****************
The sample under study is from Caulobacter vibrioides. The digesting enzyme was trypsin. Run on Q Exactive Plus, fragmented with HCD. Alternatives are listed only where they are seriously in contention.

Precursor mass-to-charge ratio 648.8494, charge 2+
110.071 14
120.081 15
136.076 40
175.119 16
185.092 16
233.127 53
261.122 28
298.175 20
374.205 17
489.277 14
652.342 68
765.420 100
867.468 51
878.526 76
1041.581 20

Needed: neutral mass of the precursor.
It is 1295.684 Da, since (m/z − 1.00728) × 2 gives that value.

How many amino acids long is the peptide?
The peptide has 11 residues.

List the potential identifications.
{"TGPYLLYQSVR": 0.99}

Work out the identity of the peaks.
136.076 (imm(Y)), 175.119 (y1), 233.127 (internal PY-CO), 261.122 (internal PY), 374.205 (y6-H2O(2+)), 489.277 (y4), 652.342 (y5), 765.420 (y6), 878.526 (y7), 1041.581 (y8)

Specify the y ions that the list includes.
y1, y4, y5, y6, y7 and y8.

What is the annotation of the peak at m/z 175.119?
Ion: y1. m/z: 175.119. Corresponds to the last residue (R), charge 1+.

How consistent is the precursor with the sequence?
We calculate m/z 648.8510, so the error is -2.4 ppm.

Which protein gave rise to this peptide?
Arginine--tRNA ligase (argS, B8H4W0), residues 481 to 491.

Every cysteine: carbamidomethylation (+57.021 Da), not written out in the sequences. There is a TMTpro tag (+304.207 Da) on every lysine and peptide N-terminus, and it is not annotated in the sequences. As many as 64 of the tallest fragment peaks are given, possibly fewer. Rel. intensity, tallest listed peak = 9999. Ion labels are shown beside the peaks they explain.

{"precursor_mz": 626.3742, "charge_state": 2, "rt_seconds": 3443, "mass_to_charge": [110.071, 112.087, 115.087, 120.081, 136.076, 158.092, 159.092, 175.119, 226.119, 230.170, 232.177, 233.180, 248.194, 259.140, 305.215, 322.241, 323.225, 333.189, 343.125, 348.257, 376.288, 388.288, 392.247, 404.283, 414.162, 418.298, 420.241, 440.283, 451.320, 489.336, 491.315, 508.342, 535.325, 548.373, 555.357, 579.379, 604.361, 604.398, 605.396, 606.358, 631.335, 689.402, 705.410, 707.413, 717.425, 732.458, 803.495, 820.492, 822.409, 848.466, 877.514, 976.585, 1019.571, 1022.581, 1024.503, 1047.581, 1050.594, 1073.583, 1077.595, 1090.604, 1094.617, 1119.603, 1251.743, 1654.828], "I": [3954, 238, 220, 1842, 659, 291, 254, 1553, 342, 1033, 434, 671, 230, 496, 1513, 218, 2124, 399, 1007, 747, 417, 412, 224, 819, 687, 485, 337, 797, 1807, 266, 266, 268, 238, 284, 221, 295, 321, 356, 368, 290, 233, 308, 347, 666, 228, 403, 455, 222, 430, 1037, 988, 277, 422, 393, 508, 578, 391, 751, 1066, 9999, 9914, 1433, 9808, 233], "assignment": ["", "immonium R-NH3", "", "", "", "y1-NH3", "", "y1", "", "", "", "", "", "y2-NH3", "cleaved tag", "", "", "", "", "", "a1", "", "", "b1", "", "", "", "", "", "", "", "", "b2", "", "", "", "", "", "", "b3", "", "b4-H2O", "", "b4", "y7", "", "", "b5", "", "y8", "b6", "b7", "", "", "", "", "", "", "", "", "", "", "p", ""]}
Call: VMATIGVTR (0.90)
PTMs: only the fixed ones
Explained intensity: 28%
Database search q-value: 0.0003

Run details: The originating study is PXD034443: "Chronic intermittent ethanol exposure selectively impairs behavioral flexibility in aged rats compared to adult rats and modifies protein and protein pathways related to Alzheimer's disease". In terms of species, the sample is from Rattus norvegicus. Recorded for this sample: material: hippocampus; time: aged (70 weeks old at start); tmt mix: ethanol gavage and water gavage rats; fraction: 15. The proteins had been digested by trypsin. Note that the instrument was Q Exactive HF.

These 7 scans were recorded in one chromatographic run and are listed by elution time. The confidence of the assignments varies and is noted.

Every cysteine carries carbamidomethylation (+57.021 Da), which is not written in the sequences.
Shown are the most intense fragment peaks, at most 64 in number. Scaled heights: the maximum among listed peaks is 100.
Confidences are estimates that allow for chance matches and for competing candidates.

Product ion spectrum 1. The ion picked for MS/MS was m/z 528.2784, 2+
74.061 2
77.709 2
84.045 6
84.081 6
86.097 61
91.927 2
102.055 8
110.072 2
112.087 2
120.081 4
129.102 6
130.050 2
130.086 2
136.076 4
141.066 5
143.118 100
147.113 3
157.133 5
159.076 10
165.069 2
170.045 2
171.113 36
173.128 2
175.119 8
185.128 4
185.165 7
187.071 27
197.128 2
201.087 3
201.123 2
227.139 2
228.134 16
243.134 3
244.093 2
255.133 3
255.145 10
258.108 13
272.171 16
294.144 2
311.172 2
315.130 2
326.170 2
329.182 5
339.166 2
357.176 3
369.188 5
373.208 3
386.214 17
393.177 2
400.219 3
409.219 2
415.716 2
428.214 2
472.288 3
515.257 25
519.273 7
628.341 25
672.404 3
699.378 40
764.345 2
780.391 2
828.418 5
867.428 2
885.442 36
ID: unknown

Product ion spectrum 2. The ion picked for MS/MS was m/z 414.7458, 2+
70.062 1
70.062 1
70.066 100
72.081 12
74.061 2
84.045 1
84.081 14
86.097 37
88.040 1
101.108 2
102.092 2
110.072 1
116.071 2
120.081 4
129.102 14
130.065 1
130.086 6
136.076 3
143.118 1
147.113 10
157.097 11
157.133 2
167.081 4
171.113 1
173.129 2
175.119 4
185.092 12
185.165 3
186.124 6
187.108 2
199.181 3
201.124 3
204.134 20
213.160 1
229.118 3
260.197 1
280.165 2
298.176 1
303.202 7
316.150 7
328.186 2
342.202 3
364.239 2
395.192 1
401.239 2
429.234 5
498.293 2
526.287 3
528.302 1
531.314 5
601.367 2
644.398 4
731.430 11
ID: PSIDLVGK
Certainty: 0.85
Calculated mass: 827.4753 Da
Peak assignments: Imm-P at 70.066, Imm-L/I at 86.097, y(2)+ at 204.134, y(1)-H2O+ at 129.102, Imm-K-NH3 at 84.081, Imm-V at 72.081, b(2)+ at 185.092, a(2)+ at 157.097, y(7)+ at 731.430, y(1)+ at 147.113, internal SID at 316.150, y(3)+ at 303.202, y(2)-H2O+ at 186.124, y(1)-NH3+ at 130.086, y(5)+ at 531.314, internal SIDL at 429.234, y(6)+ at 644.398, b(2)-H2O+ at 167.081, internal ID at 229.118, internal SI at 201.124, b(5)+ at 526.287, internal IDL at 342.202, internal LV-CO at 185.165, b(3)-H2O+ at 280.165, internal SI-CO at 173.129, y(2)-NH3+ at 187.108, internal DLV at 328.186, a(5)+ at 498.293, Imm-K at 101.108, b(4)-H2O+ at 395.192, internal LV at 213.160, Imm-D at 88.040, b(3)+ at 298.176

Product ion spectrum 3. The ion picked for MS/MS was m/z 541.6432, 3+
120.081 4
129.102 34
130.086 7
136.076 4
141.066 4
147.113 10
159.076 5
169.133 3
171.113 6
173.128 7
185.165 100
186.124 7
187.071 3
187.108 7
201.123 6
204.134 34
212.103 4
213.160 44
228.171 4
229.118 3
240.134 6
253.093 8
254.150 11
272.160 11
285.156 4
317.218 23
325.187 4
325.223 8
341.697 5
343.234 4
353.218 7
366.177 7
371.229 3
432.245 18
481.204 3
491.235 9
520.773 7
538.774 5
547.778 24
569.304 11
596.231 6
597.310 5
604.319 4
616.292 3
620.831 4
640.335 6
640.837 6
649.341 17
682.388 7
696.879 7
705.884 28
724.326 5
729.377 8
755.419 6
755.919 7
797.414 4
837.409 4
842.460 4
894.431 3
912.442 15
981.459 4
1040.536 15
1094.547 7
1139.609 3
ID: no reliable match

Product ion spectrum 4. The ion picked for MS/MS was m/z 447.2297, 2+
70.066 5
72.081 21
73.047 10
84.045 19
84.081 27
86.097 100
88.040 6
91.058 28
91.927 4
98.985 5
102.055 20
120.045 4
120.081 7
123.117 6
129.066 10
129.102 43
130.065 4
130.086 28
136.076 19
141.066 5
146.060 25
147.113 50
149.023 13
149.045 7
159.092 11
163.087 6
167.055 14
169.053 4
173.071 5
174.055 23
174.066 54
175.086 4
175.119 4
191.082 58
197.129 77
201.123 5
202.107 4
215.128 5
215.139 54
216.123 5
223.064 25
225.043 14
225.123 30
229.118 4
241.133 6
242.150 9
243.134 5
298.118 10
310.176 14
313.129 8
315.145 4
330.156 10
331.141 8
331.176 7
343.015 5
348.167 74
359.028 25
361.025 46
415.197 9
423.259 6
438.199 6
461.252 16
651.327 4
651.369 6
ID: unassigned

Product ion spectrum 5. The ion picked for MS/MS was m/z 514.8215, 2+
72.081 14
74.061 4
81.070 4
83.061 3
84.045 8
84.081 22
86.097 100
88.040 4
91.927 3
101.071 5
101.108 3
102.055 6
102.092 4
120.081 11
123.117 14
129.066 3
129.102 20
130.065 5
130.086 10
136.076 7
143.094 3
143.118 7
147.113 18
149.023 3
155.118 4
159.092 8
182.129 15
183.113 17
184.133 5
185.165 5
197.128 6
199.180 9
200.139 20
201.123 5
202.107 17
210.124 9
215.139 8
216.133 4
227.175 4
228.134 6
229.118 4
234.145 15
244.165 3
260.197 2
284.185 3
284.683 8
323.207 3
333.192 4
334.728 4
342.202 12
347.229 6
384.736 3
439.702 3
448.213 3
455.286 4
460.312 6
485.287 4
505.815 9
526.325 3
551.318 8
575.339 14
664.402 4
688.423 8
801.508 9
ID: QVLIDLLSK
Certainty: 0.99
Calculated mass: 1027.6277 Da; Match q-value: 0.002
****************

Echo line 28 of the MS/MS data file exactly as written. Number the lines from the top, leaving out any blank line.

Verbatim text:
What is the annotation of the peak at m/z 175.119?